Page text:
Dimitri Papatheodorou


The quest for the spiritual in art -for some further awakening to knowledge and understanding and emotion - has fallen out of favour in recent years though it still deserves focus. Kitsch and irony have winked their way to center-stage  Contemporary art can be overstuffed with ideas as the cupboard of pop culture gets emptied out onto the canvas.  If the story isn't always interesting, at least its busy and action-packed. 
 
So it's a charm to come upon the quiet and contemplative panels of Toronto artist Dimitri Papatheodorou which speak of larger truths by simple means.  Charming because Papatheodorou's paintings are seductive and pull you into their stillness, suggesting the possibility of some further discovery if you follow the light.

The critic Mimi Gelman has called Papatheodorou's panels "perceptual thresholds made material in painting that invite the viewer to enter and experience transcendence". In these minimalist spaces larger truths are spoken through the silence. 
 
Papatheodorou builds up each panel with many fine layers of oil (in the manner of Mark Rothko) so that light and dark and colour all sink deep into the image.  In Papatheodorou's work - as with night vision -we are perceptively aware that there is more going on about us if we give into the darkness and let the light rise to the occasion almost subliminally.  Rothko is the master here but Papatheodorou shows skill and insight and allure in his own use of this effect.
 
Papatheodorou is a practicing architect as well as a visual artist and his paintings prove his interest in space and form is profound.  He makes the case that structure can contain us at the same time it opens us up to some further possibility.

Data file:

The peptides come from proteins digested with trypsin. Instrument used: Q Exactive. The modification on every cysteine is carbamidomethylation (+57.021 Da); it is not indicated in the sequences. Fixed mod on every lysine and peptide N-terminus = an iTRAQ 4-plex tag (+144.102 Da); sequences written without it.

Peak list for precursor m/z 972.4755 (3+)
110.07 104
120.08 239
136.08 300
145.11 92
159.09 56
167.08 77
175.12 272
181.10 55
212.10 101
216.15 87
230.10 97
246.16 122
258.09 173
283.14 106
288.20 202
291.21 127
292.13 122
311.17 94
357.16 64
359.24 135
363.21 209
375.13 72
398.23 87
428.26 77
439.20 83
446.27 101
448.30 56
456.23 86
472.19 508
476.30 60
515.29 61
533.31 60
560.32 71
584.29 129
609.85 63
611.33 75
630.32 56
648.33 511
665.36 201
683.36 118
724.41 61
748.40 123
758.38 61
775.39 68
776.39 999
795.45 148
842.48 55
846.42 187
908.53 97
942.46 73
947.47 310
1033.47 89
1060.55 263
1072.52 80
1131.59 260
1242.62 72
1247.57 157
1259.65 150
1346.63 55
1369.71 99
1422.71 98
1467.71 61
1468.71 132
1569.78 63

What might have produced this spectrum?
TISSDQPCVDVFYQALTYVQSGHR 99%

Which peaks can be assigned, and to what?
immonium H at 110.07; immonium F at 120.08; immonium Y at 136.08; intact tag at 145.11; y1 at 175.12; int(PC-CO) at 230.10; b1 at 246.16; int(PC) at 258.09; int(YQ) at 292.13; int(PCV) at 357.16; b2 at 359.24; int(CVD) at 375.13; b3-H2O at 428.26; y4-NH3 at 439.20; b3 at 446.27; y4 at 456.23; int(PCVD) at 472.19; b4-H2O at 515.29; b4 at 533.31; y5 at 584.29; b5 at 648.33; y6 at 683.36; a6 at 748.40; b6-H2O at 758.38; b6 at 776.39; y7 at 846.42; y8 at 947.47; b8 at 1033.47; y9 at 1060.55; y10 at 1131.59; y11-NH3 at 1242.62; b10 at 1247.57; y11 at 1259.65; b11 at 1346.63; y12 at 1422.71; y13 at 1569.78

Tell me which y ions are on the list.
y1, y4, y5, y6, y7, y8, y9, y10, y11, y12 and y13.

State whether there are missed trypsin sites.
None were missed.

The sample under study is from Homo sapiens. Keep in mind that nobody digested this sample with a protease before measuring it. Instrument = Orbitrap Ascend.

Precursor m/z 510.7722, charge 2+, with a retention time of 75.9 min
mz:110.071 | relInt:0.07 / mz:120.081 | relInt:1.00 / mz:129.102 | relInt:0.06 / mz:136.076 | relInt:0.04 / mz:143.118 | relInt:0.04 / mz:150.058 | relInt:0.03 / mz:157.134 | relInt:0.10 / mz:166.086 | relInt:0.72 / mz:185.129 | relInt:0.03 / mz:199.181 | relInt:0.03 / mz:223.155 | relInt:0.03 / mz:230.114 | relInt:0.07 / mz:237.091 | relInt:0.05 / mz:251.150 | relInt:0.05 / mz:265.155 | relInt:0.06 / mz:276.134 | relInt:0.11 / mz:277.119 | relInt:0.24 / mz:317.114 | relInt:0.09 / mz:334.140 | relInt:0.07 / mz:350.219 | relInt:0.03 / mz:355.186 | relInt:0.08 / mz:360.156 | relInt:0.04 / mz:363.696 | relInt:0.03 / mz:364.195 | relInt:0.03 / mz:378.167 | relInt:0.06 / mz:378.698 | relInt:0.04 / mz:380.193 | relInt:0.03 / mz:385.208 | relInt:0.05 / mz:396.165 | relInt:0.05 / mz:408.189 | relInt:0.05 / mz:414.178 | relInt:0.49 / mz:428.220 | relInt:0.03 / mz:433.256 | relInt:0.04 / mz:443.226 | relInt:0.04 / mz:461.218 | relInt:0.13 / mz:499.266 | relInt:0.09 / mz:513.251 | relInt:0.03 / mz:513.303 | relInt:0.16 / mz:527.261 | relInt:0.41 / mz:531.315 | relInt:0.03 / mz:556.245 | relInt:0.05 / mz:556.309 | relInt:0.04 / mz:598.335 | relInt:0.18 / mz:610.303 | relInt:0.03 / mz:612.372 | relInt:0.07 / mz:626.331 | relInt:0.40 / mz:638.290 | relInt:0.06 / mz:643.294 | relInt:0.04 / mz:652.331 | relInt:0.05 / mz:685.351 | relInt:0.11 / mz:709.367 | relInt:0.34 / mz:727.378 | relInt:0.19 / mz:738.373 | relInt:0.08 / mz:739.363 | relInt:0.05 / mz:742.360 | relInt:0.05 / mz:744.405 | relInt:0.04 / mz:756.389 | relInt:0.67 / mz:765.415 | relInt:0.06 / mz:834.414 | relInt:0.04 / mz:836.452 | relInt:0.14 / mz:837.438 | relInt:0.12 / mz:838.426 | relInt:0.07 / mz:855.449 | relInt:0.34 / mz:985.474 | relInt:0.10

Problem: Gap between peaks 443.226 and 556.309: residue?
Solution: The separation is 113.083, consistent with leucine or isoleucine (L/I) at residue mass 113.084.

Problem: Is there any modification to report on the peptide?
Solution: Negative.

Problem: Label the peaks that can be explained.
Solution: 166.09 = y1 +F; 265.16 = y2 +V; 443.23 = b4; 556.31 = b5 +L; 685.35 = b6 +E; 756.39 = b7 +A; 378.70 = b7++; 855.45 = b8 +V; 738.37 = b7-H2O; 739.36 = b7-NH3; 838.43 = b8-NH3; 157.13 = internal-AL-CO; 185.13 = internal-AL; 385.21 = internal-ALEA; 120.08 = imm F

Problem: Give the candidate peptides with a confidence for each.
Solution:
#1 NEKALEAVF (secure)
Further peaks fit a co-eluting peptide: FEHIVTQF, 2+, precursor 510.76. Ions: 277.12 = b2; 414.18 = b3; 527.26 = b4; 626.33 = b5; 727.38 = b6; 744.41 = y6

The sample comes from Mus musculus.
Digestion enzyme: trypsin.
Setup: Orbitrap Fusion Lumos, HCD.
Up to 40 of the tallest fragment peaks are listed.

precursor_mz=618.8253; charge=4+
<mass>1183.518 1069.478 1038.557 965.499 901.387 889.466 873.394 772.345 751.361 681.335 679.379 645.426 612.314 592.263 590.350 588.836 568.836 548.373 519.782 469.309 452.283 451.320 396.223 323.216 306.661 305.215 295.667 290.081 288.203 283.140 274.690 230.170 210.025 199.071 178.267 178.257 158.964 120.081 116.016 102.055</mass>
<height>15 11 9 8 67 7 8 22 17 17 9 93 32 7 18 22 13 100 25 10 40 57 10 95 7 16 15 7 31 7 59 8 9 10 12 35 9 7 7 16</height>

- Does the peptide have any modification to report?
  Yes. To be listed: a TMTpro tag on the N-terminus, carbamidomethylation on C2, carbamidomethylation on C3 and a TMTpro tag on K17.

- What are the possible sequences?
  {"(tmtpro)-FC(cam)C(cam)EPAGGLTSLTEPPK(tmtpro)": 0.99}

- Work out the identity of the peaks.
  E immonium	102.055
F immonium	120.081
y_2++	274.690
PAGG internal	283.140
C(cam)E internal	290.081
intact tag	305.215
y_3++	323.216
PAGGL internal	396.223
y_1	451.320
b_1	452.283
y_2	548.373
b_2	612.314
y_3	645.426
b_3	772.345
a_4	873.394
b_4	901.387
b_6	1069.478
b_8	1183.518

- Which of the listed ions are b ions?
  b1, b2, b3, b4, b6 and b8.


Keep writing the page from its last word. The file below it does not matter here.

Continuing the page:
In Intimate Immensity the individual panels quote from such modernist architects as Tadao Ando, Daniel Libeskind and, most meaningfully, Le Corbusier whose Chapel Notre Dame dU Haut is a pilgrim's church not only for Catholics but for those who believe - as Papatheodorou does - in the power of architectural purity.  Faith takes many forms. 
 
The recessed windows, ocular openings, sinuous lines and well-structured spaces anchor the viewer in the concrete and the immediate but then the light comes in to carry our eye elsewhere.  We go from the solid to the sacred in this slow moment.  Papatheodorou knows that to best experience the sublime one must have both feet planted in the real. 

Papatheodorou's paintings in Intimate Immensity invoke the art historical bias that real emotion, even experience, can be gained through a consideration of the plastic arts. Dimitri Papatheodorou's talent makes for a persuasive show.   
 
- Barry Dumka

Biography
Art and Architecture from 1983 – 1989 University of Waterloo, Canada.
Bachelor of Environmental Studies 1987, Bachelor of Architecture (Honours/Distinction) 1989
Member of the Ontario Association of Architects, Toronto Society of Architects,
and Royal Architectural Institute of Canada,
Former Board Member of Propeller Centre for the Visual Arts, Toronto.
Founding Member of the Transmission Commission - an art collective.
Founding Member of the Sherbourne Health Centre Art Committee, Toronto
Principal of Dimitri Papatheodorou Architect
Faculty, Institute Without Boundaries, George Brown College, Toronto
Adjunct Faculty, Ryerson University Department of Architectural Sciencem
Solo Exhibitions
2009    Intimate Journey, Elliott Louis Gallery, Vancovuer
2009   James Baird Gallery, Pouch Cove Newfoundland
2008    Delong Gallery, Toronto
2008   James Baird Gallery, Toronto
2007   Snap Contemporary Art, Vancouver
2007   Gallery 1313, Toronto
2006   James Baird Gallery, Pouch Cove Newfoundland